Seth instantly regretted that "waking up at the crack of Dawson" joke."
The old saying "two's company but three's a crowd" rears it's head in Take The Waltz.
Margot, a struggling writer (is there any other type in the movies?), finds the temptation to act on an attraction to neighbour Daniel (Luke Kirby) brings her marriage to Lou (Seth Rogen) into question.
This film has been heralded by some critics as the best movie about relationships starring Michelle Williams since, well, the last great movie about relationships starring Michelle Williams Blue Valentine.
The secret to any great dance, like a waltz, is having trust and chemistry with your partner. Many may have a viewing that Craig Revel-Horwood would describe as "Fab-U-Lous" but unfortunately some will find the experience more akin to trying to tango with a partner with two left feet.
The main stumbling block is rather surprisingly Michelle Williams and her character of Margot. Perhaps it is the overly-cutesy babyish way she says "I wuv you" or apparent immaturity of the character (witness the "gaylord" putdown she uses to try and win an argument) made it impossible to like the character and therefore develop any empathy with her and care about the outcome of her relationship crisis.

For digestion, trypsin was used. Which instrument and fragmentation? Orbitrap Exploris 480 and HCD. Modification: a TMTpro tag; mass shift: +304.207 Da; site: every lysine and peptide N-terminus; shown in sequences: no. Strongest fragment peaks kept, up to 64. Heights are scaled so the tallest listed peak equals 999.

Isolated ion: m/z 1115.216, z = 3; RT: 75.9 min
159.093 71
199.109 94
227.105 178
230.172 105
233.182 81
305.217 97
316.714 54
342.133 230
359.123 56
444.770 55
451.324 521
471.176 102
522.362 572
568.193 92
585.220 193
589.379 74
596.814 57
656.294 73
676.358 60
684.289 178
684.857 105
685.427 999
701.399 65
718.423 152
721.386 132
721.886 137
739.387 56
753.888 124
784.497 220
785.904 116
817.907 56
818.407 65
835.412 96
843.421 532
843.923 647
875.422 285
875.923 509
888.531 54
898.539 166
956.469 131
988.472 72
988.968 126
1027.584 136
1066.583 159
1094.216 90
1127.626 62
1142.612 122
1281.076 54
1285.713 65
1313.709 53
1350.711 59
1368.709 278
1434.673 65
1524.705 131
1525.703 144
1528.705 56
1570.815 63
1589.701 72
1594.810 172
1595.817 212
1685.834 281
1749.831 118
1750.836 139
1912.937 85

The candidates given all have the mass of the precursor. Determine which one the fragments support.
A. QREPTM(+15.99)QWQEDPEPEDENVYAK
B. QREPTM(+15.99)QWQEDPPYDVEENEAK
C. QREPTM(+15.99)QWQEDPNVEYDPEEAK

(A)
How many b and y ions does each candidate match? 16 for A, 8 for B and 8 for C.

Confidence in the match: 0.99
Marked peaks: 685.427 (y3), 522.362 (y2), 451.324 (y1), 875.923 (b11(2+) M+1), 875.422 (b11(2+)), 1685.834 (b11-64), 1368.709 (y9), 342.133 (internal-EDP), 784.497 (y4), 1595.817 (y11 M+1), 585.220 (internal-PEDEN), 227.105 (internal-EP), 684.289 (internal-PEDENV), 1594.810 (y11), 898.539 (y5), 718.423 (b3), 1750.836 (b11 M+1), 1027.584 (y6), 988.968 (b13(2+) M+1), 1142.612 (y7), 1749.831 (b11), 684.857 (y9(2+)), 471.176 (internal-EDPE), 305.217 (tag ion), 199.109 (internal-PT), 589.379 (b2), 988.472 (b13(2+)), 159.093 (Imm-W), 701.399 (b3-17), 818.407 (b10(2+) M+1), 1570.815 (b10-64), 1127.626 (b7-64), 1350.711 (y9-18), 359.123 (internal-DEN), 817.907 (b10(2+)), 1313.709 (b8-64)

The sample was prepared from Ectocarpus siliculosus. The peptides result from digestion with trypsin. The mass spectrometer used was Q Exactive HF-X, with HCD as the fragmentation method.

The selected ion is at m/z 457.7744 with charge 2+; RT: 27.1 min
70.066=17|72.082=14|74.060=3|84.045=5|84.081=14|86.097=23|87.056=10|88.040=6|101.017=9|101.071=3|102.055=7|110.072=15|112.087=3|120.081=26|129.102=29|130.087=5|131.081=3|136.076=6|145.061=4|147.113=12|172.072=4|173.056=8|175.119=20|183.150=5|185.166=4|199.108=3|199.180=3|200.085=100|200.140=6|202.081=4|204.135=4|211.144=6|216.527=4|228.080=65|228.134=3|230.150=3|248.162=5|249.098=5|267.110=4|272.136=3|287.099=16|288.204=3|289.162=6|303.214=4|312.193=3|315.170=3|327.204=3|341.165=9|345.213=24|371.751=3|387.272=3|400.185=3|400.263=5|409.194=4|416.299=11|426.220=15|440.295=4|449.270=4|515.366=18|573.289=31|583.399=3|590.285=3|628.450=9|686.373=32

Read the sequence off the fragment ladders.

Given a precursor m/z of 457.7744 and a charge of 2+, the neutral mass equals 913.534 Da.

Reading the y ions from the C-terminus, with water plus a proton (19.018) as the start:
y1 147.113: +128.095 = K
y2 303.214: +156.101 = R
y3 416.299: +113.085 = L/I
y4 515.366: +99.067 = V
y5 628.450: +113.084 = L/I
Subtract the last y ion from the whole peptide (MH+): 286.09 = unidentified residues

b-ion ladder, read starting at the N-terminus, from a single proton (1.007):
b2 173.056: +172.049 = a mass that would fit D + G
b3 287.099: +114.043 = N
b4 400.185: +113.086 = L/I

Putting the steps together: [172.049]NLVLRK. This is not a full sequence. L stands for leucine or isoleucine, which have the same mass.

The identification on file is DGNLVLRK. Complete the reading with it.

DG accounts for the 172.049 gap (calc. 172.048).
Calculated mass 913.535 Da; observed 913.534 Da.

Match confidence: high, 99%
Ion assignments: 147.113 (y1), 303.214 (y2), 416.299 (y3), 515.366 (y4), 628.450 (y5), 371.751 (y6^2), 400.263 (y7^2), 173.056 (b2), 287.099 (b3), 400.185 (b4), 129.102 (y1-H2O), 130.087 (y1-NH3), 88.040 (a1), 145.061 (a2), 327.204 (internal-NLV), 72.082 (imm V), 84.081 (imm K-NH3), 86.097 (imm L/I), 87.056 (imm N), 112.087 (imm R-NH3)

Which is a shame because the film does have some really beautiful moments.
A scene on a fairground Waltzer (see what they're doing there) set to The Buggles' Video Killed The Radio Star is a highlight where the growing attraction threatens to boil over until an abrupt end to the ride interrupts the moment and a silent shot of the two looking at each other tells the audience everything about their relationship. The best moments do come when they, as Ronan Keating eloquently put, "say nothing at all". Writer/director Sarah Polley should have possibly heeded this rule when writing the sequence where Daniel describes what he would do to Margot in bed as it comes across like he's reading from a chapter of Fifty Shades Of Grey.
However the biggest misstep in the film comes with a stylistic montage sequence that, after Watchmen, offers further proof that Leonard Cohen songs should not be used to soundtrack sex scenes in the movies.
The end result is unlikely to provoke a Last Tango In Paris instead create the desire for Murder On The Dancefloor.